ProteinFS13 (1).doc

7 Pages

Human Nutrition and Foods
Course Code
HNF 150
Nichole Martinson

This preview shows pages 1 and half of page 2. Sign up to view the full 7 pages of the document.
HNF150 Fall 2013 N. Martinson Lecture Notes PROTEIN I. Protein Facts A. Protein contains carbon, hydrogen, oxygen and Nitrogen B. Amino acids are the building blocks of protein C. Some amino acids are Essential II. Functions of Proteins in the Body (5): 1. Enzymes 2.Peptide Proteins 3. Structural Proteins 4.Transport Proteins 5. Immunoproteins III. Structure of Amino Acids A. Backbone (2 groups): • Amine group (contains nitrogen) • Acid group B. Sidechain: Differ in (3): • Size • Shape • Charge C. There are 20 amino acids that are the building blocks of protein Examples include: Valine, Leucine, and Tyrosine D. Joined together by peptide bonds (Bond holding amino acids together). IV. What makes protein different from one another? • Formation of a side chain • Each amino acid can bond with 2 other amino acids 1 HNF150 Fall 2013 N. Martinson Lecture Notes V. Protein Synthesis: 2 HNF150 Fall 2013 N. Martinson Lecture Notes Sequence of each protein is determined by our genes. If the wrong Amino Acid is inserted it can cause major health problems Ex. Sickle cell anemia is when valine takes the place of glutamine and the protein is unable to carry oxygen. Ex. Phylketonuria (PKU) body can’t metabolize the aa phenylalanine to tyrosine. Build of up Phe can cause mental retardation and seizures. Makes tyrosine a conditionally essential amino acid. VI. Essential Amino Acids A. Essential amino acids = Amino acids that can’t be made by the body 1. Histidine 2. Isoleucine 3. Leucine 4. Lysine 5. Methionine 6. Phenylalanine 7. Threonine 8. Tryprophan 9. Valine B. Non-Essential Amino Acids = Amino acids that can be made by the body 1. Alanine 2. Arginine 3. Asparagine 4. Aspartic acid 5. Cysteine 6. Glutamic acid 7. Glutamine 8. Glycine 9. Proline 10. Serine 11. Tyrosine VII. Digestion • Stomach o Acid denatures protein strands and activates stomach enzymes (pepsin, HCI) • Small intestine 3 HNF150 Fall 2013 N. Martinson Lecture Notes o Pancreatic and small intestinal enzymes split polypeptides further into amino acids, dipeptides, and tripeptides. o The enzymes on the surface of the small intestinal cells split these peptides and the cells absorb them VIII. Adverse Effects of Amino Acid Imbalances: Table in book IX. Functions of Proteins A. Supporting growth and maintenance New cell growth, scar tissue, hair and nails, repairs damage cells. B. Building hormones, enzymes, and other compounds Hormones = Are chemical messengers such as insulin and glucagon Enzymes = Speed up chemical reaction (Catalysts) C. Building antibodies Fight foreign invaders Immune functions D. Maintaining fluid and electrolyte balance • Edema: Protein deficiency E. Transport substances in and out of cells 4 HNF150 Fall 2013 N. Martinson Lecture Notes F. Maintaining acid-base balance G. Energy Remember: there are 3 different energy sources Protein provides 4 calories per gram. X. Fate of an Amino Acid (6): 1. Build a growing protein (New cells) 2. Make another needed compoun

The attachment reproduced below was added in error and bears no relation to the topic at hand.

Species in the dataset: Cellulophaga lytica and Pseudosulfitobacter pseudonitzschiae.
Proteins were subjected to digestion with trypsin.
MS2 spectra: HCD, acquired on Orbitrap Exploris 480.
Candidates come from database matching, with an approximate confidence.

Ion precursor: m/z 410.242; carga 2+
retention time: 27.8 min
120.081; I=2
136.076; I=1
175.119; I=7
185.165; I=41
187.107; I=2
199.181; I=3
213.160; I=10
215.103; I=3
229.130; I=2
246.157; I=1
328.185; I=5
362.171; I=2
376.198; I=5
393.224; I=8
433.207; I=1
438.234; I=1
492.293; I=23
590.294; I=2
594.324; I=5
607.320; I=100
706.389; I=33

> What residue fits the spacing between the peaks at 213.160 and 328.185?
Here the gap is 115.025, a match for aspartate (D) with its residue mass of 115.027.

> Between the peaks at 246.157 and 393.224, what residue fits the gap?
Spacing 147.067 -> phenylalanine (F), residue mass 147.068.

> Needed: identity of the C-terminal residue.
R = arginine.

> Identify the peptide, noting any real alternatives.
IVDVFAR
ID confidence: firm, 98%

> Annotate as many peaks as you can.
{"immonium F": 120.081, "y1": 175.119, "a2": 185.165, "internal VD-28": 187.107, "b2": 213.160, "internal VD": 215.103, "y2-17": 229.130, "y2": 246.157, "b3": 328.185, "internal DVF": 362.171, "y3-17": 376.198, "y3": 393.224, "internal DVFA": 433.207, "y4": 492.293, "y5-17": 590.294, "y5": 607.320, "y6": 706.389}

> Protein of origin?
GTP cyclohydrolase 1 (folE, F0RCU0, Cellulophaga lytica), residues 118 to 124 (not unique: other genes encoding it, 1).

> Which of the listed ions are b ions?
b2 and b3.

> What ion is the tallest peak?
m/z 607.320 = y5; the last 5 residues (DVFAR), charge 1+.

More Less
Unlock Document

Only pages 1 and half of page 2 are available for preview. Some parts have been intentionally blurred.

Unlock Document
You're Reading a Preview

Unlock to view full version

Unlock Document

Log In


Join OneClass

Access over 10 million pages of study
documents for 1.3 million courses.

Sign up

Join to view


By registering, I agree to the Terms and Privacy Policies
Already have an account?
Just a few more details

So we can recommend you notes for your school.

Reset Password

Please enter below the email address you registered with and we will send you a link to reset your password.

Add your courses

Get notes from the top students in your class.